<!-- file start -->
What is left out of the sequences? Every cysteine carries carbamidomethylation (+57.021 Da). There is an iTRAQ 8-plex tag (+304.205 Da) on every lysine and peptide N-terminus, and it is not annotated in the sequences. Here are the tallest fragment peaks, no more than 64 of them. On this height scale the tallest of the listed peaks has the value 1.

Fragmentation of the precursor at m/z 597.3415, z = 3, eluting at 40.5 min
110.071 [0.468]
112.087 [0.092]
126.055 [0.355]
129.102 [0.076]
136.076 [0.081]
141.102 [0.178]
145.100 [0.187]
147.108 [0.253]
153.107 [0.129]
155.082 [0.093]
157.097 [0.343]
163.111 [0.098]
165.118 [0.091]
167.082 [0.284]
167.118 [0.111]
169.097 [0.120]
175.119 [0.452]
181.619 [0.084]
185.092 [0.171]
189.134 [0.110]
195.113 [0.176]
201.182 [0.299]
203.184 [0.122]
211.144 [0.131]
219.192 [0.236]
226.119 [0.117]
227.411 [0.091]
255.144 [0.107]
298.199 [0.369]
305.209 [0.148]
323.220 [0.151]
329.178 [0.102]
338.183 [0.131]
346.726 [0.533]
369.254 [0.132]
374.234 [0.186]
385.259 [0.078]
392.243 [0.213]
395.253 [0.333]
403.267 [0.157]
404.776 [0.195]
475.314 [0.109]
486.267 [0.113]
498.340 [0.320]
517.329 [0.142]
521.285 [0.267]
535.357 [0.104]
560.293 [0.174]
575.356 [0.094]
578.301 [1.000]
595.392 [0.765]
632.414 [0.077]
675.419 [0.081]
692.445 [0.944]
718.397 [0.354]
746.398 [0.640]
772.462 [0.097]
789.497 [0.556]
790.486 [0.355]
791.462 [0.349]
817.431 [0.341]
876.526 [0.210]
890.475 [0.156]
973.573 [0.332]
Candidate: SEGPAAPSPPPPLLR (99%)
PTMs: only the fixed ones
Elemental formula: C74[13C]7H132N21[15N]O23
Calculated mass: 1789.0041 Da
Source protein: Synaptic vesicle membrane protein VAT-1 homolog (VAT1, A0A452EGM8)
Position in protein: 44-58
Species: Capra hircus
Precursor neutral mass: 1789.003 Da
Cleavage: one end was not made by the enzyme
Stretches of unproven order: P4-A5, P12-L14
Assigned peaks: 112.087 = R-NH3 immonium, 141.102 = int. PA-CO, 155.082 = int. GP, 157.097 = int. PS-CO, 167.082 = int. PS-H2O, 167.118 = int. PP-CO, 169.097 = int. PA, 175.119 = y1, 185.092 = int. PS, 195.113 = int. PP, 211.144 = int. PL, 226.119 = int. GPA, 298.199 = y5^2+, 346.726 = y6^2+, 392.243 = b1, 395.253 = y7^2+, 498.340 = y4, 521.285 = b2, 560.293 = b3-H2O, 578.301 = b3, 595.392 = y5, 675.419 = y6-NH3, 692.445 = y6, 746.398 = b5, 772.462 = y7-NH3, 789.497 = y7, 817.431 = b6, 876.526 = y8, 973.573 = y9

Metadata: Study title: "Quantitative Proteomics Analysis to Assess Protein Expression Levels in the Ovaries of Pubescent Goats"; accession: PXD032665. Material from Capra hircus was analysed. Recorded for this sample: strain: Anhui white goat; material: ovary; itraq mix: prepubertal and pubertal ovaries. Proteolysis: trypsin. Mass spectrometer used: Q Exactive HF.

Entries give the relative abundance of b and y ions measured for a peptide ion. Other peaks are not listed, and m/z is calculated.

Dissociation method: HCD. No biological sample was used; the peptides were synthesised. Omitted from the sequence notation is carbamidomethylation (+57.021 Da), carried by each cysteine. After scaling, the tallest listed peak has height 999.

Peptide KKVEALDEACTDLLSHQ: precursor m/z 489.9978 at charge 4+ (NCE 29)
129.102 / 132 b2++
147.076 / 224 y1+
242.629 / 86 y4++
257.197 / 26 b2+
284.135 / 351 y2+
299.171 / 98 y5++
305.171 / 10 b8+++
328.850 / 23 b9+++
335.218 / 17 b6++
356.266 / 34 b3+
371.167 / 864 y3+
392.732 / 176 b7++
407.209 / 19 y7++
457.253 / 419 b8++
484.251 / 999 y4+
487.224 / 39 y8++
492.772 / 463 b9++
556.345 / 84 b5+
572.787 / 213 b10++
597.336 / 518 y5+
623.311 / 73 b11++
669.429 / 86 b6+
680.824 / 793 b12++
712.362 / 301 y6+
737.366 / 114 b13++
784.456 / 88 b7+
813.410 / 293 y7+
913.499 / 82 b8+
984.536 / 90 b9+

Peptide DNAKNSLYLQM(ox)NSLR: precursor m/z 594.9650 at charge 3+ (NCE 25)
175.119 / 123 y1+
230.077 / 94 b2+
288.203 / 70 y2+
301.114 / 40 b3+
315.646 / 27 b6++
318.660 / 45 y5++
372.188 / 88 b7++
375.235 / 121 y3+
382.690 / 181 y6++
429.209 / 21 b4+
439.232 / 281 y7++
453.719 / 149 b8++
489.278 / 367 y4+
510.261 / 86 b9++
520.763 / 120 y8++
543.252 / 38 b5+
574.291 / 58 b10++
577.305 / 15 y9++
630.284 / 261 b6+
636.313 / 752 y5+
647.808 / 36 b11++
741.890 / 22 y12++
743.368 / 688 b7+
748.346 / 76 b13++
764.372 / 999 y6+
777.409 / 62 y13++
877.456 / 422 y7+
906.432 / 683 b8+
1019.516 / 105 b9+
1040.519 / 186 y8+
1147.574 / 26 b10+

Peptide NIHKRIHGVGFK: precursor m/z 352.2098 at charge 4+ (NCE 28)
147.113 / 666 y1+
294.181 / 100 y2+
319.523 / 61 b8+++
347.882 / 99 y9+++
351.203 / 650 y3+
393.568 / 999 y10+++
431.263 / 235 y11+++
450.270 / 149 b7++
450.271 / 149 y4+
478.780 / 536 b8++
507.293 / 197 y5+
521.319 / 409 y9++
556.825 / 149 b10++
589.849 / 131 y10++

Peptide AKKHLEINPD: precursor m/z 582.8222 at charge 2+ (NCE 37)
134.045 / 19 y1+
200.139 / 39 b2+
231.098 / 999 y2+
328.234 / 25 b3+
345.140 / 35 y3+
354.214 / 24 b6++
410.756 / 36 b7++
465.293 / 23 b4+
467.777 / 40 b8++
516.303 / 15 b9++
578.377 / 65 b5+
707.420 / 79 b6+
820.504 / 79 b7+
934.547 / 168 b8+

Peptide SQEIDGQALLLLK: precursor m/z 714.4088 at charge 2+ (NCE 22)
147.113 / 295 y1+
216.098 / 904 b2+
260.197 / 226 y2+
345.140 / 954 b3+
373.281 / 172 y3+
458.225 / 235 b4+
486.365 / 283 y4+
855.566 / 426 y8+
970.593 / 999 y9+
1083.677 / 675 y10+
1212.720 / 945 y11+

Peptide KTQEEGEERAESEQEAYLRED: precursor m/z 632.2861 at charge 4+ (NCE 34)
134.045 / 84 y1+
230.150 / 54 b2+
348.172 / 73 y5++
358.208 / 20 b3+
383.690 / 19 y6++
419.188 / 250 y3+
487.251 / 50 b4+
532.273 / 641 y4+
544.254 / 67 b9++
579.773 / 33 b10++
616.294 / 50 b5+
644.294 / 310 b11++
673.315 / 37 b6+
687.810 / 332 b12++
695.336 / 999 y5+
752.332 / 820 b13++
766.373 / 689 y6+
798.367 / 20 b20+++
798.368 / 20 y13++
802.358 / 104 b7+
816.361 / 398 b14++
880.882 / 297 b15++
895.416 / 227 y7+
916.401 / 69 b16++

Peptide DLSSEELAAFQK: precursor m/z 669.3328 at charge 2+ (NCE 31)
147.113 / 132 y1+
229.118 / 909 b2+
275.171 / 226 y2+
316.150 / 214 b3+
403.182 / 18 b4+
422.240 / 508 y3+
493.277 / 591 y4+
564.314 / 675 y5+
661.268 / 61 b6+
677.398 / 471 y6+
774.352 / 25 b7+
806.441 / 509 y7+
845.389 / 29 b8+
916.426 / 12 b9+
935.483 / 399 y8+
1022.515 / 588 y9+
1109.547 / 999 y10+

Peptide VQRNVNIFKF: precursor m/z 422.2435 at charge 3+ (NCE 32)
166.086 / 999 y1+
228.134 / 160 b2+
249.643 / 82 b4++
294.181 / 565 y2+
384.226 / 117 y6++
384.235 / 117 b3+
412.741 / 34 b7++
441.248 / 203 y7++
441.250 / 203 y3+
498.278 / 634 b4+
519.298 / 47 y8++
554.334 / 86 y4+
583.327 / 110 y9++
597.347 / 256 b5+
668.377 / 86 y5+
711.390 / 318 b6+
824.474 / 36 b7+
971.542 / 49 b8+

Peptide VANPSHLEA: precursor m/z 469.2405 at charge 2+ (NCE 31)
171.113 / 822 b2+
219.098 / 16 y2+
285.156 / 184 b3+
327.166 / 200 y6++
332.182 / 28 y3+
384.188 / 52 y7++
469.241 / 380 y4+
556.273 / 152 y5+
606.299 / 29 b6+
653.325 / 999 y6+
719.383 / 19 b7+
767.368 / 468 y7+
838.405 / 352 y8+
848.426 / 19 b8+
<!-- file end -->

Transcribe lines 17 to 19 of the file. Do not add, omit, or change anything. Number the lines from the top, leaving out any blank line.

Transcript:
167.118 [0.111]
169.097 [0.120]
175.119 [0.452]